blastomycosis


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blastomycosis:

see fungal infectionfungal infection,
infection caused by a fungus (see Fungi), some affecting animals, others plants. Fungal Infections of Human and Animals

Many fungal infections, or mycoses, of humans and animals affect only the outer layers of skin, and although they are sometimes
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.

Blastomycosis

 

a chronic disease of the skin and internal organs in animals, caused by a yeastlike microscopic fungus Blastomyces dermatitidis. The natural reservoir of the fungus is soil. The animals mainly affected are dogs. Most susceptible to experimental infection are horses, sheep, guinea pigs, and hamsters. Diseased animals that discharge the fungus with mucus, in urine, and with the exudates in skin infection are the source of infection. Infection apparently occurs through injured skin or respiratory passages. Treatment has not been developed. Diseased animals are killed in order to prevent infection of humans.

REFERENCES

Spesivtseva, N. A. “Blastomikoz.” In Veterinarnaia entsiklopediia, vol. 1. Moscow, 1968.

blastomycosis

[‚blas·tə‚mī′kō·səs]
(medicine)
A term for two infectious, yeastlike fungus diseases of humans: North American blastomycosis, caused by Blastomyces dermatitidis, and South American (paracoccidioidomycosis) caused by Blastomyces brasiliensis.
References in periodicals archive ?
Temporal detections of blastomycosis in humans in Ontario (2) more closely followed detections in red foxes than in dogs.
Currently, there is no skin test or a reliable serology test for blastomycosis.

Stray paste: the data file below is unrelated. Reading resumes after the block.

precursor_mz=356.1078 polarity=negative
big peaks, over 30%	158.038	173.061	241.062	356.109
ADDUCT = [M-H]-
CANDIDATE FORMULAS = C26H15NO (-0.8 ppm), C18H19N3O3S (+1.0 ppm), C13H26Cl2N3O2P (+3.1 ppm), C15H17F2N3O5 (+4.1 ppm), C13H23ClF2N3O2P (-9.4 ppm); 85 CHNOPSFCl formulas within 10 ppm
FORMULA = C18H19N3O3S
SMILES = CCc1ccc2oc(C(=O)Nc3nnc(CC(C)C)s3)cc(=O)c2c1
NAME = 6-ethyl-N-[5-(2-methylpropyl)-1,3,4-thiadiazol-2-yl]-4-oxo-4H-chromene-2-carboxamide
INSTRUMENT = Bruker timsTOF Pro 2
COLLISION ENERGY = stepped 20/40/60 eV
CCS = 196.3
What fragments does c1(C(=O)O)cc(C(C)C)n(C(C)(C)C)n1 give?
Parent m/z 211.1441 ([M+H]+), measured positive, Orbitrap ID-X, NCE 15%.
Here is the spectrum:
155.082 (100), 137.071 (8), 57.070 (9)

During 1986-1995, a total of 670 cases of blastomycosis were reported to DOH, representing a statewide mean annual incidence rate of 1.
There are few reports of pulmonary blastomycosis infection progressing to adult respiratory distress syndrome (ARDS).
First, the clinical course of blastomycosis has been found to be correlated with the amount of inoculum (conidia) initially acquired (typically through inhalation) (7).
Cure rates of greater than 90% have been reported for blastomycosis in patients treated with 200-400 mg/day of itraconazole, which has less toxicity than does ketoconazole.
Some patients may recover from North American blastomycosis without treatment, he said, but reactivation of the disease may occur after long periods (up to 40 years later) in treated and untreated patients.
Coccidioidomycosis, histoplasmosis and blastomycosis (also defines as "endemic mycoses" due to their prevalence in North America) are fungal diseases that, for the most part, begin as mild respiratory infections but often progress in a certain percentage of patients to a serious, disseminated form of disease.
Blastomycosis is considered endemic to the south-central, southeastern, and midwestern US states, particularly those bordering the Ohio and Mississippi Rivers and in parts of the United States and Canada surrounding the Great Lakes and the Saint Lawrence River (2,5).
Blastomycosis is a chronic fun gal disease that primarily affects the lower respiratory tract.
Very encouraging" data have been posted regarding voriconazole for a variety of other fungal infections, including disseminated candidiasis and candidemia refractory to standard first-generation triazole therapy, esophageal candidiasis, fusariosis, and blastomycosis.
The other diagnoses included cytomegalovirus, tularemia, ehrlichiosis, blastomycosis, and enterovirus infection.